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Delhi Metro: Chugging back to life


Express News Service

Although back on track, Delhi Metro has not resumed service on a full scale. DMRC chairman Mangu Singh says things will become normal gradually. He also says that revenue has been hit due to the lockdown and they have written to three state and UT governments and the Centre for assistance. Excerpts from an interview…

For the first time, Delhi Metro was completely shut for months. What were the difficulties during and after the lockdown? Have there been changes after the resumption of services? How did DMRC manage the crisis and how is it recovering?
As far as difficulties during lockdown are concerned, there were none because trains were not running. But the system is so complex that you cannot keep it shut for long. Anticipating this, we kept the system on, on standby on the power mode. We also did a lot of work which was not possible during normal commercial operations. 

We utilized the time for some major repair and improvement work. Since there was no earning for almost five-and-a-half months and the expenditure was almost the same barring electricity bills, there was a big setback as far as the finances are concerned. There is a mechanism in it when these projects were sanctioned. The sanction order says in case of operational losses, these will be shared by the central and state governments. How it will be shared, is defined there. Accordingly, we have written to the two governments two compensate DMRC for the operating losses during this period. And when operations restarted, there were restrictions. We were not in a position to carry maximum or the full number of passengers and the traffic was much less than what it was prior to the lockdown. Therefore, even now as the trains are running, the revenue is not enough to meet our expenditures. 

We have estimated this and written to the governments for sharing these losses. It’s not only about two governments. Since the metro is also running in National Capital Region (NCR), we have also written to the governments of Uttar Pradesh and Haryana to share their part of the loss.

Any reply from these governments yet?
This is under the consideration of the governments. We have not received any money from anyone. But we are hopeful that we will get financial support from them.

How much do the losses amount to? And how long will it take for the DMRC to recover and reach that top again?
For the first time in the history of Delhi Metro, the year is going to end with operating losses. Based on the current earnings and expenditures, operating loss for the year 2020-21 is estimated at Rs 2114.02 crore. To meet this, DMRC has written to the Centre and concerned states for financial assistance. It has sought Rs 541.33 crore from the Centre, Rs 887.72 crore from Delhi government, Rs 143.72 crore from Haryana and Rs 106.21 crore from UP. Besides, DMRC is also facing difficulties in repaying its JICA loan liability of Rs 1242.82 crore. However, as of now DMRC has claimed only 50 per cent of it. The final figure of operating losses will be known when the annual accounts for the financial year are finalised. The other 50 per cent will be claimed once the final figure of losses is ascertained.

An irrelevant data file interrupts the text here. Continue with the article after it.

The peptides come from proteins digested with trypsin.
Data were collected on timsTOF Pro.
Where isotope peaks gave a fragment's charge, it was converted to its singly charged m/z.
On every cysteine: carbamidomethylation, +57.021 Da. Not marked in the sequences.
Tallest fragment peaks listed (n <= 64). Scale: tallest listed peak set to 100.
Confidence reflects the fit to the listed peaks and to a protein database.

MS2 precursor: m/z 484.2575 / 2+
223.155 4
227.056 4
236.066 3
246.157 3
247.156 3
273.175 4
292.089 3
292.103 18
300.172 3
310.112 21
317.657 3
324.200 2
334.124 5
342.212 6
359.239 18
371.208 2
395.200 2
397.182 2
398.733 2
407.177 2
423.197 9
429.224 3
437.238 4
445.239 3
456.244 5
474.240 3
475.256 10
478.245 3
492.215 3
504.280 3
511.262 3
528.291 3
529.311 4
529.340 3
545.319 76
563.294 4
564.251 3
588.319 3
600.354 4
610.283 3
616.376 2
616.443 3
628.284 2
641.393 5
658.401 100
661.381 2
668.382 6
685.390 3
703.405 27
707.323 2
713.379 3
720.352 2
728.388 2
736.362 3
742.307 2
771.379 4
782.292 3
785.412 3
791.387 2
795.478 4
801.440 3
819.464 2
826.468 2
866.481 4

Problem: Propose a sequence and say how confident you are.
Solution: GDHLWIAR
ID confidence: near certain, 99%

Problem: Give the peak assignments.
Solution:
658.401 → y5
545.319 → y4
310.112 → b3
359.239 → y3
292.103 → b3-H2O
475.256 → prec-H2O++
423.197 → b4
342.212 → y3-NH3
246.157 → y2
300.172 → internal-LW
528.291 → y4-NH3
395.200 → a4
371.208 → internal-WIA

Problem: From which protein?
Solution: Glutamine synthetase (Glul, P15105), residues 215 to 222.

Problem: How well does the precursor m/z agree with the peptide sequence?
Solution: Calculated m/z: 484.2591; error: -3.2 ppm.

Almost everything, restaurants, DTC and movie theatres in the capital have reopened. By when does DMRC plan to operate full-fledged metro services?
If we talk about the number of trains and services, operational services are fully functioning ever since Delhi Metro resumed services from morning to evening. We have increased the number of trains during peak hours, despite the fact that the number of passengers is less. The purpose was to provide more space and reduce the crowd in each car to maintain social distancing norms. 

Had we limited the number of trains according to the traffic, the crowd would have increased. Currently, there are restrictions and norms like social distancing, alternative seating, limited entry and exit gates, and limited entry of passengers in stations/gates. As long as these restrictions are not lifted, going back to the pre-Covid situation is not possible. Let’s see. Positive cases have decreased. We have written to the Centre to provide some relaxations, like the Delhi government has to DTC buses. We have put in a request to allow full seating. Once the Centre gives permission, more passengers will be allowed in a train. Other norms like sanitizing, restricted gates, masks will be continued to be followed.